Former Australian Prime Minister Kevin Rudd was this week denied a nomination for the position of UN secretary-general by current PM Malcolm Turnbull. Peter Nadin argued that the UN Security Council should have decided Rudd’s fate, not Turnbull:
The decision to not nominate Rudd will feed into already negative international perceptions of Australian politics: ‘they’re a brutish lot down under, aren’t they?'
In an opposition reshuffle over the last weekend, Tanya Plibersek was replaced as Australia’s shadow foreign minister by Penny Wong. I took a look at Wong’s historical positions on a number of foreign policy issues:
As Kevin Rudd's climate change minister, Wong developed the emissions trading scheme that never was…and then, as Labor's finance attack dog and Labor senate leader, became famous for her grillings in Senate Estimates. But what do we know about her foreign policy?
Elaine Pearson argued that the Department of Foreign Affairs and Trade’s incoming secretary, Frances Adamson, should adopt a focus on humans rights when in office:
Adamson takes over the department as the world faces tumultuous times. Extremist attacks, long regular occurrences in Kabul and Bagdad, are becoming frequent in Europe too. The European Union is losing a key member, putting European unity to the test. Far-right politicians are gaining ground with populist xenophobic policies. Tens of millions of people are fleeing war, discrimination, oppression and violence.
In such troubled times, many are quick to turn their focus away from human rights protections. But in difficult times, it is even more important that Australia recommits to prioritising human rights in its foreign policy.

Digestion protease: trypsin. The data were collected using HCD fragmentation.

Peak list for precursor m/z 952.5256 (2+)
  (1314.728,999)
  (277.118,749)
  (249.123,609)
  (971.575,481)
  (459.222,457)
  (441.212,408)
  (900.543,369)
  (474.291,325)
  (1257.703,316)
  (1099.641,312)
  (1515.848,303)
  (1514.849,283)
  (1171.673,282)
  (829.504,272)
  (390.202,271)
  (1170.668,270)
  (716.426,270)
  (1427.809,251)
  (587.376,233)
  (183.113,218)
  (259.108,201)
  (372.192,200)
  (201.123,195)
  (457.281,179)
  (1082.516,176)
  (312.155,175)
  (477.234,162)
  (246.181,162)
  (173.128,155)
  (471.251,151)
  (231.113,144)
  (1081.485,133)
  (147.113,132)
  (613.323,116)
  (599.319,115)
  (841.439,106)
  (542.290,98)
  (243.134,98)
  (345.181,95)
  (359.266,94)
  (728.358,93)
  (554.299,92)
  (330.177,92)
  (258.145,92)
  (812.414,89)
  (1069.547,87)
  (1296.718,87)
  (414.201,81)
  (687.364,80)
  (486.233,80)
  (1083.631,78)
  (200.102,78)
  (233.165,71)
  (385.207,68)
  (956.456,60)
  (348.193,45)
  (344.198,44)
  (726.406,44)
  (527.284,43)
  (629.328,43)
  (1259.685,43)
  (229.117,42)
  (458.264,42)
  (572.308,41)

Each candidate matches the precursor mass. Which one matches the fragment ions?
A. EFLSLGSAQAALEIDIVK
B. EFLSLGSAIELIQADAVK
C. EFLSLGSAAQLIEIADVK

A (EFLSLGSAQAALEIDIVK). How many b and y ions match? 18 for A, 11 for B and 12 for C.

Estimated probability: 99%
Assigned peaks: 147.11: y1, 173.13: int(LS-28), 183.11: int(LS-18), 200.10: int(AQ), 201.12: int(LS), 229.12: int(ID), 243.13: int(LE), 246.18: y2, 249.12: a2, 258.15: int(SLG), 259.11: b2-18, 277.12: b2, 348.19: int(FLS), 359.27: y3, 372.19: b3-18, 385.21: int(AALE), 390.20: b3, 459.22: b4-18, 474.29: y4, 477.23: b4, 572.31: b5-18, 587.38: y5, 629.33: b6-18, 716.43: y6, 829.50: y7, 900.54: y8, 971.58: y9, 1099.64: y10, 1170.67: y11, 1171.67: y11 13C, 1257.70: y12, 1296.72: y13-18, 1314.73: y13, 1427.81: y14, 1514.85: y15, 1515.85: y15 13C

The G20’s finance ministers and central bank governors met in Chengdu this week. Tristram Sainsbury analysed the meeting’s messaging:
Time will tell how effectively the world can indeed muddle through. There is immense technical expertise available to inform the G20's decisions, and their read on the global economy and future risks may ultimately justify the lack of urgency expressed in Chengdu. As Martin Wolf noted at the start of the year, there remains lots of ruin in the economy; what matters is not whether the economy is well-managed but whether a calamity will be avoided.
Sainsbury also argued for continued Australian engagement with the G20 in general, despite the body’s flaws:
Rather than a question of why engage in an ‘ineffective’ process, the key question Australians ask should be how do we get the most out of our membership.
The G20 and other global bodies will no doubt have noticed the commentariat linking globalisation to widening income disparity (and linking that to Brexit and Trump-like phenomena), but is it really that simple? Stephen Grenville:
Globalisation was not the only factor in the diminished wage share. The International Labour Office cites ‘financialisation’ as being at least as important — ‘sharp-pencil’ managerial pressures for greater productivity which weakened labour’s bargaining position. Globalisation might have put extra pressure on management for efficiency gains, but much of this pressure originated elsewhere, particularly from stronger shareholder pressure and economy-wide deregulation.
Finally, Milton Osborne analysed how Cambodia is proving a thorn in the side of ASEAN:
Cambodia is once again at the heart of ASEAN problems in relation to the disputes associated with the South China Sea. Reports that it has not been possible for the ASEAN ministers meeting in Vientiane to find an agreed form of words about the issue should surely be no surprise, however regrettable this might be.
Photo: Getty Images/Bill Clark